[3] Webster, D. E., He, Y., Chen, S., Pauli, G. F., Farnsworth, N. R., & Wang, Z. J. (2011). Opioidergic mechanisms underlying the actions of Vitex agnus-castus L. Biochem Pharmacol, 81(1), 170-177. DOI: 10.1016/j.bcp.2010.09.013   

[4] Wuttke, W., Jarry, H., Christoffel, V., Spengler, B., & Seidlova-Wuttke, D. (2003). Chaste tree (Vitex agnus-castus) – Pharmacology and clinical indications. Phytomedicine, 10(4), 348-357. DOI: https://doi.org/10.1078/094471103322004866

[5] Dietz, B. M., Hajirahimkhan, A., Dunlap, T. L., & Bolton, J. L. Botanicals and their bioactive phytochemicals for women’s health. Pharmacological Reviews, 68(4), 1026-1073. DOI: https://doi.org/10.1124/pr.115.010843

[6] Rafieian-Kopaei, M. & Movahedi, M. (2017). Systematic review of premenstrual, postmenstrual and infertility disorders of vitex agnus castus. Electronic Physician, 9(1), 3685-3689. DOI: 10.19082/3685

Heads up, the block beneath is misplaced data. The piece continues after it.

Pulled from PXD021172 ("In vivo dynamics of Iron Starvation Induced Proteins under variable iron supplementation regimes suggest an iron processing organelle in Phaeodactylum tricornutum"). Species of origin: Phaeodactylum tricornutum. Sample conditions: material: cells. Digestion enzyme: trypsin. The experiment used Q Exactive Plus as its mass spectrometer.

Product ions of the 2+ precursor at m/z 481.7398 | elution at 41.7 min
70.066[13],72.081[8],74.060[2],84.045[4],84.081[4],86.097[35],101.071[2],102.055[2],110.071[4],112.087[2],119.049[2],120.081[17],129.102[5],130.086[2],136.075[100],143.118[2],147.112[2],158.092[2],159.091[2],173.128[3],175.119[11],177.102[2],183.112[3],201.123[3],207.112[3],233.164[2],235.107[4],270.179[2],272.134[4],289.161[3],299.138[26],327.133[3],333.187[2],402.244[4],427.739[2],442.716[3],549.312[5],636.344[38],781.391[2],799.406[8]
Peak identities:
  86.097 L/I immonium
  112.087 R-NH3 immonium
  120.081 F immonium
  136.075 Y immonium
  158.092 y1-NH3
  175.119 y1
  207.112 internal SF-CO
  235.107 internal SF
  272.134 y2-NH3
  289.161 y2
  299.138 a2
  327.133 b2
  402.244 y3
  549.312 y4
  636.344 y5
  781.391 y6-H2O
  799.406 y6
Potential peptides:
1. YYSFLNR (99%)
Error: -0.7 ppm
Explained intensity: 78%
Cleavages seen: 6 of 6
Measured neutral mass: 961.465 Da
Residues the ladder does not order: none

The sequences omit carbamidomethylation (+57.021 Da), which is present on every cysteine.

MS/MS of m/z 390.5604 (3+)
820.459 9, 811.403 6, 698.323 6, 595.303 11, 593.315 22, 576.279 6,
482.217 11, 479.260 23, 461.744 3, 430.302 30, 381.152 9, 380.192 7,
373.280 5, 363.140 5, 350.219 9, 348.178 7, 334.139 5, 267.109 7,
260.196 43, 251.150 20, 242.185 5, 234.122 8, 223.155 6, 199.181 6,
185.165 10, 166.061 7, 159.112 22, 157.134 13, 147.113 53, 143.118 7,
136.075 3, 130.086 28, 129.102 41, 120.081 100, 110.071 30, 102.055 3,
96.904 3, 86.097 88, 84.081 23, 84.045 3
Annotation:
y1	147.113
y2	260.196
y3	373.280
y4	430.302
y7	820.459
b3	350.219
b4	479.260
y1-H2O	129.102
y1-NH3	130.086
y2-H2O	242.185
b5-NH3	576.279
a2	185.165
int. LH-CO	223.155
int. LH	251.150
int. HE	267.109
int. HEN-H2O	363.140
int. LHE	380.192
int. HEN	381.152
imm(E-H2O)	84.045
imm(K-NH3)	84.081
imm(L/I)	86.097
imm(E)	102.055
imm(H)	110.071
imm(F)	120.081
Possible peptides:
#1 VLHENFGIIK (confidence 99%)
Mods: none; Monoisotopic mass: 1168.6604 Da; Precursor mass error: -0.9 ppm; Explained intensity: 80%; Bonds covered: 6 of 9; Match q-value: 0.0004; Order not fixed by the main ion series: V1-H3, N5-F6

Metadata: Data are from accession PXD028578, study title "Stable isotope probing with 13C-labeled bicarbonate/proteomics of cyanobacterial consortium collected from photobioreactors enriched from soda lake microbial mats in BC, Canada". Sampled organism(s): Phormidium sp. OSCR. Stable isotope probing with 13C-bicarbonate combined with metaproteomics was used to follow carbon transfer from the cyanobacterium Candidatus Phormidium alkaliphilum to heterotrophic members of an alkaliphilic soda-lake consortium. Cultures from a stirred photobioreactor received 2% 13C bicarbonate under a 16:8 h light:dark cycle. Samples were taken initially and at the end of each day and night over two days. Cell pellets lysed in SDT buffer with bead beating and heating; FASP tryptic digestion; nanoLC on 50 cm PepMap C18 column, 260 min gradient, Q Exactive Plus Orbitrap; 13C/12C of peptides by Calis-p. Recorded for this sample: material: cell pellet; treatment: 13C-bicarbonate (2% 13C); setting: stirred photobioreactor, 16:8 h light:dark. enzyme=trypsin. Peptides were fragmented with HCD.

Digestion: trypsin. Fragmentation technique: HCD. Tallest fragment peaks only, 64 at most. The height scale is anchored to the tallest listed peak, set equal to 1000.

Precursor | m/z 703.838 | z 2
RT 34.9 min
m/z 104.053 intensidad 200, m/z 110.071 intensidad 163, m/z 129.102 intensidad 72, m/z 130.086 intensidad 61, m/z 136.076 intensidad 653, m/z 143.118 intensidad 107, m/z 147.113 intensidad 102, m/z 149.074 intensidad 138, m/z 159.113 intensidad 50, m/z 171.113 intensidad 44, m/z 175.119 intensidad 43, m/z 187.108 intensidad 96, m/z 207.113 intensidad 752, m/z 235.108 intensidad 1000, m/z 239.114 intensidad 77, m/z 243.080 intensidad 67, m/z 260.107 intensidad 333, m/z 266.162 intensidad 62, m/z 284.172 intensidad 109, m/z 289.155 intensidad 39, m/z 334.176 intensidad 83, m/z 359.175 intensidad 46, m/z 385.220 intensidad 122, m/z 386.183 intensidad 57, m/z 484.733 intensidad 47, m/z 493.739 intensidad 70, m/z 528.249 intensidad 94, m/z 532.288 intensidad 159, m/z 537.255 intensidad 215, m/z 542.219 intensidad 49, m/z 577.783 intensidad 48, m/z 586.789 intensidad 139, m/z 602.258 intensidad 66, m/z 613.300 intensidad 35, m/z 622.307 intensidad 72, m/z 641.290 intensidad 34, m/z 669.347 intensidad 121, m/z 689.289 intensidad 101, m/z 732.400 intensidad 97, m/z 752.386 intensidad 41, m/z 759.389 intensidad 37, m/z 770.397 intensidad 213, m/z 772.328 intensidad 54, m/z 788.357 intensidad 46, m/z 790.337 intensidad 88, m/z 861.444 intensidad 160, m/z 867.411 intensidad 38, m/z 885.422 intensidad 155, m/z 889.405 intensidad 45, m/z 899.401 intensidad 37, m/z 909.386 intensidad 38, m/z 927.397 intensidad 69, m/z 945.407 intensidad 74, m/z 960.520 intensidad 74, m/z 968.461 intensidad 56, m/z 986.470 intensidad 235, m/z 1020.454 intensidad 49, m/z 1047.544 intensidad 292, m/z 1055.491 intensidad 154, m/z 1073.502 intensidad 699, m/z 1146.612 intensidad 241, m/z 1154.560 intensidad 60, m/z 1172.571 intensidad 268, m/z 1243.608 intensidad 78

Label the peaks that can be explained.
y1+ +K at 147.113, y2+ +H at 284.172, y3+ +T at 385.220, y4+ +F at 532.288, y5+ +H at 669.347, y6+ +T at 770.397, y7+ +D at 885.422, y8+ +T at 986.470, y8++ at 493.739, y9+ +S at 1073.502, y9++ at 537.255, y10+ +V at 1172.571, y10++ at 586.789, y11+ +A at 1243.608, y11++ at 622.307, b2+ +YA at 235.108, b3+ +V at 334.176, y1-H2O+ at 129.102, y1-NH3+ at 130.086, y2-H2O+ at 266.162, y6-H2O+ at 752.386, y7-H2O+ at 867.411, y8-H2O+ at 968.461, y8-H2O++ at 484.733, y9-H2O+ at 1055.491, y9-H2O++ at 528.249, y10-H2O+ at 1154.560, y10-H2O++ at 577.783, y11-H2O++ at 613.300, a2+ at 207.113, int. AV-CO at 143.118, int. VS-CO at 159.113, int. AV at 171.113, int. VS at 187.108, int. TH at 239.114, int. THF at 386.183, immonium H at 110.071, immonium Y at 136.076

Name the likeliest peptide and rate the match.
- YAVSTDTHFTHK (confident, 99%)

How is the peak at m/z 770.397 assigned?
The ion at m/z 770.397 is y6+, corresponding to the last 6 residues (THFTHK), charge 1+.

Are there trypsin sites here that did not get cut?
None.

[7] Verkaik, S., Kamperman, A. M., van Westrhenen, R., & Schulte, PFJ. (2017). The treatment of premenstrual syndrome with preparations of vitex agnus castus: a systematic review and meta-analysis. American Journal of Obstetrics & Gynecology, 217(2), 150-166. DOI: https://doi.org/10.1016/j.ajog.2017.02.028

[8] Csupor, D., Lantos, T., Hegyi, P., Benko, R., Viola, R., Gyongyi, Z., Cecsei, P., Toth, B., Vasas, A., Marta, K., Rostas, I., Szentesi, A., & Matuz, M. (2019). Vitex agnus-castus in premenstrual syndrome: A meta-analysis of double-blind randomized controlled trials. Complementary Therapies in Medicine, 47. DOI: 10.1016/j.ctim.2019.08.024   

[9] Farahbod, F., & Soureshjani, S. H. (2018). Medicinal herbs affecting gonadotropin hormones in women: an updated systematic review. International Journal of Life Scienc e& Pharma Research, 8(1), 20-28. https://www.semanticscholar.org/paper/MEDICINAL-HERBS-AFFECTING-GONADOTROPIN-HORMONES-IN-Farahbod-Soureshjani/1105475409d38bde1ab71e021fb43ba0c12fb90b